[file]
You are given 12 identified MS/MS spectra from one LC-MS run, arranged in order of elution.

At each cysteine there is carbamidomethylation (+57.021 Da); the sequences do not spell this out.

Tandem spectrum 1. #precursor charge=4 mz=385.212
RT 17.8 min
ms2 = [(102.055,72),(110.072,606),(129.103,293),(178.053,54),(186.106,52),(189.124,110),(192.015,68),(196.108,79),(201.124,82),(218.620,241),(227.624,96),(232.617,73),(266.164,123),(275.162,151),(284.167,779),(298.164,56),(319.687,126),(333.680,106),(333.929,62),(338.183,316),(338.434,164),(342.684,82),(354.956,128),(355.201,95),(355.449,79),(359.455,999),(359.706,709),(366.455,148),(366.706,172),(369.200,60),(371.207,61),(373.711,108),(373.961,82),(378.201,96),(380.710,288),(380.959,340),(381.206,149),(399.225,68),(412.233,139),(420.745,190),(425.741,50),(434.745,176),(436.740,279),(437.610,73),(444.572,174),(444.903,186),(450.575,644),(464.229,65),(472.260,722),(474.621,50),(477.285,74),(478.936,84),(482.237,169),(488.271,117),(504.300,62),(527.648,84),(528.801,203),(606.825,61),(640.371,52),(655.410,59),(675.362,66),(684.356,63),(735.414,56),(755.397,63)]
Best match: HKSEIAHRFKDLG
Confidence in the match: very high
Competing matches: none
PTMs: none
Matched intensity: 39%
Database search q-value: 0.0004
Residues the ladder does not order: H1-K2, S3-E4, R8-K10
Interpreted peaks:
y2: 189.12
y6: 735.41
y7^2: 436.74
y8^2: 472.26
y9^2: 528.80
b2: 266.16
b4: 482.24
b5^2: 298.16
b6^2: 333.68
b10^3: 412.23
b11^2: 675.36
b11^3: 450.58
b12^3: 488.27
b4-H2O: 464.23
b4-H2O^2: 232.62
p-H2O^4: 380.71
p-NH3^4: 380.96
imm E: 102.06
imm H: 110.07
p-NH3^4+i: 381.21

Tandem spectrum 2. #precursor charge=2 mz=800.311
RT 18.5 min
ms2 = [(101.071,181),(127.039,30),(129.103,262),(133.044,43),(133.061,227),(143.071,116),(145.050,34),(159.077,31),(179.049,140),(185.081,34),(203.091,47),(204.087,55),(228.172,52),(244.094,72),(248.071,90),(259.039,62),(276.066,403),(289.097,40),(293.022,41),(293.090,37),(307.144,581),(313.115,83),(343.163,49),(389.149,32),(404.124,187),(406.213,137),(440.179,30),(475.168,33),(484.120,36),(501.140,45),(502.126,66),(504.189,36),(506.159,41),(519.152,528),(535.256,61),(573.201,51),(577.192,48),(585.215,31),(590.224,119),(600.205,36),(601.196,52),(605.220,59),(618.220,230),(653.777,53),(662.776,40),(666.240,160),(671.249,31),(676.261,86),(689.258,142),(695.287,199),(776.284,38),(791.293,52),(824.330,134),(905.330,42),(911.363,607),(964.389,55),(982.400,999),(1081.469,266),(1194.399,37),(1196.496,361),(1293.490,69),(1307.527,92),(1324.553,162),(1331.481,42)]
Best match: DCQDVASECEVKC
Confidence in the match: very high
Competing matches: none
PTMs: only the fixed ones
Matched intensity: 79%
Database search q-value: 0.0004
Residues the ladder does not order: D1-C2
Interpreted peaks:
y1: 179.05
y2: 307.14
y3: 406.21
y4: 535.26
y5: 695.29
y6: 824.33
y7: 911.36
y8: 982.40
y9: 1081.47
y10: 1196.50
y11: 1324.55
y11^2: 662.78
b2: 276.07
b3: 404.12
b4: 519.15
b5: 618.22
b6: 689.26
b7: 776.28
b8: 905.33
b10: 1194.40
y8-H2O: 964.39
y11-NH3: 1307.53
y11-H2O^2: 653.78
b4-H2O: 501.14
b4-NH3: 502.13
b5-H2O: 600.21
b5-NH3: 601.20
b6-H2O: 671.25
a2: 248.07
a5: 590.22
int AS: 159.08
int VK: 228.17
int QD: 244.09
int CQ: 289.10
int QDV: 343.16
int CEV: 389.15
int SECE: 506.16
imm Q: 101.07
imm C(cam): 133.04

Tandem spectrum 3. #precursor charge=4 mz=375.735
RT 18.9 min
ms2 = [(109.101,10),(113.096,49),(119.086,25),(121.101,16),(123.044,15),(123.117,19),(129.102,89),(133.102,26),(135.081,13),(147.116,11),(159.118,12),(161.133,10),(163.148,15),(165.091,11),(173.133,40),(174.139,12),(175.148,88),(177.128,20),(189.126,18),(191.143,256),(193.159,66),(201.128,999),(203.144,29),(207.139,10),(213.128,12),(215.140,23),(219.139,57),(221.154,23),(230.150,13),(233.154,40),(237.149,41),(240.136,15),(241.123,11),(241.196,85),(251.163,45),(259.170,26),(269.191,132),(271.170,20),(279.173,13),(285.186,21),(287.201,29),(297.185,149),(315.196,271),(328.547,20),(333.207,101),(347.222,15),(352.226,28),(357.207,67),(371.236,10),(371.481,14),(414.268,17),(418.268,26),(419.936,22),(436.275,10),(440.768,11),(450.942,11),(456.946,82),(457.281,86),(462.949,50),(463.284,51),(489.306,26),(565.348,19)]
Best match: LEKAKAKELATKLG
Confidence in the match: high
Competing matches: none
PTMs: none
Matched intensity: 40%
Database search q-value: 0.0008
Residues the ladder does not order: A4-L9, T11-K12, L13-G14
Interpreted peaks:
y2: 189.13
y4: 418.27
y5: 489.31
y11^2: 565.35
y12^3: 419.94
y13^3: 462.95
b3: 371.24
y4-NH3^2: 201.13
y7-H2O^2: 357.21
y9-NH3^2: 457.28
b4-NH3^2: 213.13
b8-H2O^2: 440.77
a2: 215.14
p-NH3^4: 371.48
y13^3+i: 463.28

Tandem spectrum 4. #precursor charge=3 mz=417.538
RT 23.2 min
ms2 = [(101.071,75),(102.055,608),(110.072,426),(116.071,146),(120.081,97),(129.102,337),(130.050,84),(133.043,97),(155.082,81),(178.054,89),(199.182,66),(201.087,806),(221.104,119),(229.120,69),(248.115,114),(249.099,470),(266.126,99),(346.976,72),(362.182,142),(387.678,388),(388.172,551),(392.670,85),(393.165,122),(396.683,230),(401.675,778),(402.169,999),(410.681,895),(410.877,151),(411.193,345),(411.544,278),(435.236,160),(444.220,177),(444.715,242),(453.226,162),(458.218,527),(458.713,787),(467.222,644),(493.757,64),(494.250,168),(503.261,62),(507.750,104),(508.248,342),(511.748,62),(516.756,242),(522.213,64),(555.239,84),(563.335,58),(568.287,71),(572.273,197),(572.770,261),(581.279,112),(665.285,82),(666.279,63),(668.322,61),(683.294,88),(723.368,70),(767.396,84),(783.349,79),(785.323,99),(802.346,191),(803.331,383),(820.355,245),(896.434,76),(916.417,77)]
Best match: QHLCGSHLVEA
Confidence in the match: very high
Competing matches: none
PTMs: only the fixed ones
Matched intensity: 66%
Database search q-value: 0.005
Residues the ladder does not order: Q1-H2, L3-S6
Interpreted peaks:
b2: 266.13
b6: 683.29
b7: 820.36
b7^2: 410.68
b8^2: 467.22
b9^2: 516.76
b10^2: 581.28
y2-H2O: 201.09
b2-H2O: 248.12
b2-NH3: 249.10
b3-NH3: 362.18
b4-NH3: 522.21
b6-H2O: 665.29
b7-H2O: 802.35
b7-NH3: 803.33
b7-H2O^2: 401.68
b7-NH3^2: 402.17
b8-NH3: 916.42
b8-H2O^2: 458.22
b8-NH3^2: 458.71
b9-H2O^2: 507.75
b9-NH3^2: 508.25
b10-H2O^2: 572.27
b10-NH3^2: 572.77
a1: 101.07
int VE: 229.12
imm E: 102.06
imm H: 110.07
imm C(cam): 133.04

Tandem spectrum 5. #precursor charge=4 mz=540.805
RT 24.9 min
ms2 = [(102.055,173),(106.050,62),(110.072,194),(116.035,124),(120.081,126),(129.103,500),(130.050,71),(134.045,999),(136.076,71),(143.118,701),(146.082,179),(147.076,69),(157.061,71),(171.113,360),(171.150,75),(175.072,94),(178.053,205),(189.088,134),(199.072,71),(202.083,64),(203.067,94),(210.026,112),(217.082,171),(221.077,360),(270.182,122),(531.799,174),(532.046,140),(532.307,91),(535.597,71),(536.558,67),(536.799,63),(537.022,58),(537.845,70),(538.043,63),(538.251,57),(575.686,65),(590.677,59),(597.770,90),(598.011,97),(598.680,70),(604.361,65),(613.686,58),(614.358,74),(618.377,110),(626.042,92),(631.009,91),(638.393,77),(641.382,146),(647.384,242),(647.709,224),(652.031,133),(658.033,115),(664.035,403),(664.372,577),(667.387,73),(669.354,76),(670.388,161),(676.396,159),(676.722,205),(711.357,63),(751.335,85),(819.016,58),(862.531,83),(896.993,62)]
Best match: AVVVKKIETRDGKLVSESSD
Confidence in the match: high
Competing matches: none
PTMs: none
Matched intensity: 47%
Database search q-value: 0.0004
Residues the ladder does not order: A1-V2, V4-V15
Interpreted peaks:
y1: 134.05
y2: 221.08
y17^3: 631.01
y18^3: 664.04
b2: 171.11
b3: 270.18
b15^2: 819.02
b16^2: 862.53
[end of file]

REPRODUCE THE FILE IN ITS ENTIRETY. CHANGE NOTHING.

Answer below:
You are given 12 identified MS/MS spectra from one LC-MS run, arranged in order of elution.

At each cysteine there is carbamidomethylation (+57.021 Da); the sequences do not spell this out.

Tandem spectrum 1. #precursor charge=4 mz=385.212
RT 17.8 min
ms2 = [(102.055,72),(110.072,606),(129.103,293),(178.053,54),(186.106,52),(189.124,110),(192.015,68),(196.108,79),(201.124,82),(218.620,241),(227.624,96),(232.617,73),(266.164,123),(275.162,151),(284.167,779),(298.164,56),(319.687,126),(333.680,106),(333.929,62),(338.183,316),(338.434,164),(342.684,82),(354.956,128),(355.201,95),(355.449,79),(359.455,999),(359.706,709),(366.455,148),(366.706,172),(369.200,60),(371.207,61),(373.711,108),(373.961,82),(378.201,96),(380.710,288),(380.959,340),(381.206,149),(399.225,68),(412.233,139),(420.745,190),(425.741,50),(434.745,176),(436.740,279),(437.610,73),(444.572,174),(444.903,186),(450.575,644),(464.229,65),(472.260,722),(474.621,50),(477.285,74),(478.936,84),(482.237,169),(488.271,117),(504.300,62),(527.648,84),(528.801,203),(606.825,61),(640.371,52),(655.410,59),(675.362,66),(684.356,63),(735.414,56),(755.397,63)]
Best match: HKSEIAHRFKDLG
Confidence in the match: very high
Competing matches: none
PTMs: none
Matched intensity: 39%
Database search q-value: 0.0004
Residues the ladder does not order: H1-K2, S3-E4, R8-K10
Interpreted peaks:
y2: 189.12
y6: 735.41
y7^2: 436.74
y8^2: 472.26
y9^2: 528.80
b2: 266.16
b4: 482.24
b5^2: 298.16
b6^2: 333.68
b10^3: 412.23
b11^2: 675.36
b11^3: 450.58
b12^3: 488.27
b4-H2O: 464.23
b4-H2O^2: 232.62
p-H2O^4: 380.71
p-NH3^4: 380.96
imm E: 102.06
imm H: 110.07
p-NH3^4+i: 381.21

Tandem spectrum 2. #precursor charge=2 mz=800.311
RT 18.5 min
ms2 = [(101.071,181),(127.039,30),(129.103,262),(133.044,43),(133.061,227),(143.071,116),(145.050,34),(159.077,31),(179.049,140),(185.081,34),(203.091,47),(204.087,55),(228.172,52),(244.094,72),(248.071,90),(259.039,62),(276.066,403),(289.097,40),(293.022,41),(293.090,37),(307.144,581),(313.115,83),(343.163,49),(389.149,32),(404.124,187),(406.213,137),(440.179,30),(475.168,33),(484.120,36),(501.140,45),(502.126,66),(504.189,36),(506.159,41),(519.152,528),(535.256,61),(573.201,51),(577.192,48),(585.215,31),(590.224,119),(600.205,36),(601.196,52),(605.220,59),(618.220,230),(653.777,53),(662.776,40),(666.240,160),(671.249,31),(676.261,86),(689.258,142),(695.287,199),(776.284,38),(791.293,52),(824.330,134),(905.330,42),(911.363,607),(964.389,55),(982.400,999),(1081.469,266),(1194.399,37),(1196.496,361),(1293.490,69),(1307.527,92),(1324.553,162),(1331.481,42)]
Best match: DCQDVASECEVKC
Confidence in the match: very high
Competing matches: none
PTMs: only the fixed ones
Matched intensity: 79%
Database search q-value: 0.0004
Residues the ladder does not order: D1-C2
Interpreted peaks:
y1: 179.05
y2: 307.14
y3: 406.21
y4: 535.26
y5: 695.29
y6: 824.33
y7: 911.36
y8: 982.40
y9: 1081.47
y10: 1196.50
y11: 1324.55
y11^2: 662.78
b2: 276.07
b3: 404.12
b4: 519.15
b5: 618.22
b6: 689.26
b7: 776.28
b8: 905.33
b10: 1194.40
y8-H2O: 964.39
y11-NH3: 1307.53
y11-H2O^2: 653.78
b4-H2O: 501.14
b4-NH3: 502.13
b5-H2O: 600.21
b5-NH3: 601.20
b6-H2O: 671.25
a2: 248.07
a5: 590.22
int AS: 159.08
int VK: 228.17
int QD: 244.09
int CQ: 289.10
int QDV: 343.16
int CEV: 389.15
int SECE: 506.16
imm Q: 101.07
imm C(cam): 133.04

Tandem spectrum 3. #precursor charge=4 mz=375.735
RT 18.9 min
ms2 = [(109.101,10),(113.096,49),(119.086,25),(121.101,16),(123.044,15),(123.117,19),(129.102,89),(133.102,26),(135.081,13),(147.116,11),(159.118,12),(161.133,10),(163.148,15),(165.091,11),(173.133,40),(174.139,12),(175.148,88),(177.128,20),(189.126,18),(191.143,256),(193.159,66),(201.128,999),(203.144,29),(207.139,10),(213.128,12),(215.140,23),(219.139,57),(221.154,23),(230.150,13),(233.154,40),(237.149,41),(240.136,15),(241.123,11),(241.196,85),(251.163,45),(259.170,26),(269.191,132),(271.170,20),(279.173,13),(285.186,21),(287.201,29),(297.185,149),(315.196,271),(328.547,20),(333.207,101),(347.222,15),(352.226,28),(357.207,67),(371.236,10),(371.481,14),(414.268,17),(418.268,26),(419.936,22),(436.275,10),(440.768,11),(450.942,11),(456.946,82),(457.281,86),(462.949,50),(463.284,51),(489.306,26),(565.348,19)]
Best match: LEKAKAKELATKLG
Confidence in the match: high
Competing matches: none
PTMs: none
Matched intensity: 40%
Database search q-value: 0.0008
Residues the ladder does not order: A4-L9, T11-K12, L13-G14
Interpreted peaks:
y2: 189.13
y4: 418.27
y5: 489.31
y11^2: 565.35
y12^3: 419.94
y13^3: 462.95
b3: 371.24
y4-NH3^2: 201.13
y7-H2O^2: 357.21
y9-NH3^2: 457.28
b4-NH3^2: 213.13
b8-H2O^2: 440.77
a2: 215.14
p-NH3^4: 371.48
y13^3+i: 463.28

Tandem spectrum 4. #precursor charge=3 mz=417.538
RT 23.2 min
ms2 = [(101.071,75),(102.055,608),(110.072,426),(116.071,146),(120.081,97),(129.102,337),(130.050,84),(133.043,97),(155.082,81),(178.054,89),(199.182,66),(201.087,806),(221.104,119),(229.120,69),(248.115,114),(249.099,470),(266.126,99),(346.976,72),(362.182,142),(387.678,388),(388.172,551),(392.670,85),(393.165,122),(396.683,230),(401.675,778),(402.169,999),(410.681,895),(410.877,151),(411.193,345),(411.544,278),(435.236,160),(444.220,177),(444.715,242),(453.226,162),(458.218,527),(458.713,787),(467.222,644),(493.757,64),(494.250,168),(503.261,62),(507.750,104),(508.248,342),(511.748,62),(516.756,242),(522.213,64),(555.239,84),(563.335,58),(568.287,71),(572.273,197),(572.770,261),(581.279,112),(665.285,82),(666.279,63),(668.322,61),(683.294,88),(723.368,70),(767.396,84),(783.349,79),(785.323,99),(802.346,191),(803.331,383),(820.355,245),(896.434,76),(916.417,77)]
Best match: QHLCGSHLVEA
Confidence in the match: very high
Competing matches: none
PTMs: only the fixed ones
Matched intensity: 66%
Database search q-value: 0.005
Residues the ladder does not order: Q1-H2, L3-S6
Interpreted peaks:
b2: 266.13
b6: 683.29
b7: 820.36
b7^2: 410.68
b8^2: 467.22
b9^2: 516.76
b10^2: 581.28
y2-H2O: 201.09
b2-H2O: 248.12
b2-NH3: 249.10
b3-NH3: 362.18
b4-NH3: 522.21
b6-H2O: 665.29
b7-H2O: 802.35
b7-NH3: 803.33
b7-H2O^2: 401.68
b7-NH3^2: 402.17
b8-NH3: 916.42
b8-H2O^2: 458.22
b8-NH3^2: 458.71
b9-H2O^2: 507.75
b9-NH3^2: 508.25
b10-H2O^2: 572.27
b10-NH3^2: 572.77
a1: 101.07
int VE: 229.12
imm E: 102.06
imm H: 110.07
imm C(cam): 133.04

Tandem spectrum 5. #precursor charge=4 mz=540.805
RT 24.9 min
ms2 = [(102.055,173),(106.050,62),(110.072,194),(116.035,124),(120.081,126),(129.103,500),(130.050,71),(134.045,999),(136.076,71),(143.118,701),(146.082,179),(147.076,69),(157.061,71),(171.113,360),(171.150,75),(175.072,94),(178.053,205),(189.088,134),(199.072,71),(202.083,64),(203.067,94),(210.026,112),(217.082,171),(221.077,360),(270.182,122),(531.799,174),(532.046,140),(532.307,91),(535.597,71),(536.558,67),(536.799,63),(537.022,58),(537.845,70),(538.043,63),(538.251,57),(575.686,65),(590.677,59),(597.770,90),(598.011,97),(598.680,70),(604.361,65),(613.686,58),(614.358,74),(618.377,110),(626.042,92),(631.009,91),(638.393,77),(641.382,146),(647.384,242),(647.709,224),(652.031,133),(658.033,115),(664.035,403),(664.372,577),(667.387,73),(669.354,76),(670.388,161),(676.396,159),(676.722,205),(711.357,63),(751.335,85),(819.016,58),(862.531,83),(896.993,62)]
Best match: AVVVKKIETRDGKLVSESSD
Confidence in the match: high
Competing matches: none
PTMs: none
Matched intensity: 47%
Database search q-value: 0.0004
Residues the ladder does not order: A1-V2, V4-V15
Interpreted peaks:
y1: 134.05
y2: 221.08
y17^3: 631.01
y18^3: 664.04
b2: 171.11
b3: 270.18
b15^2: 819.02
b16^2: 862.53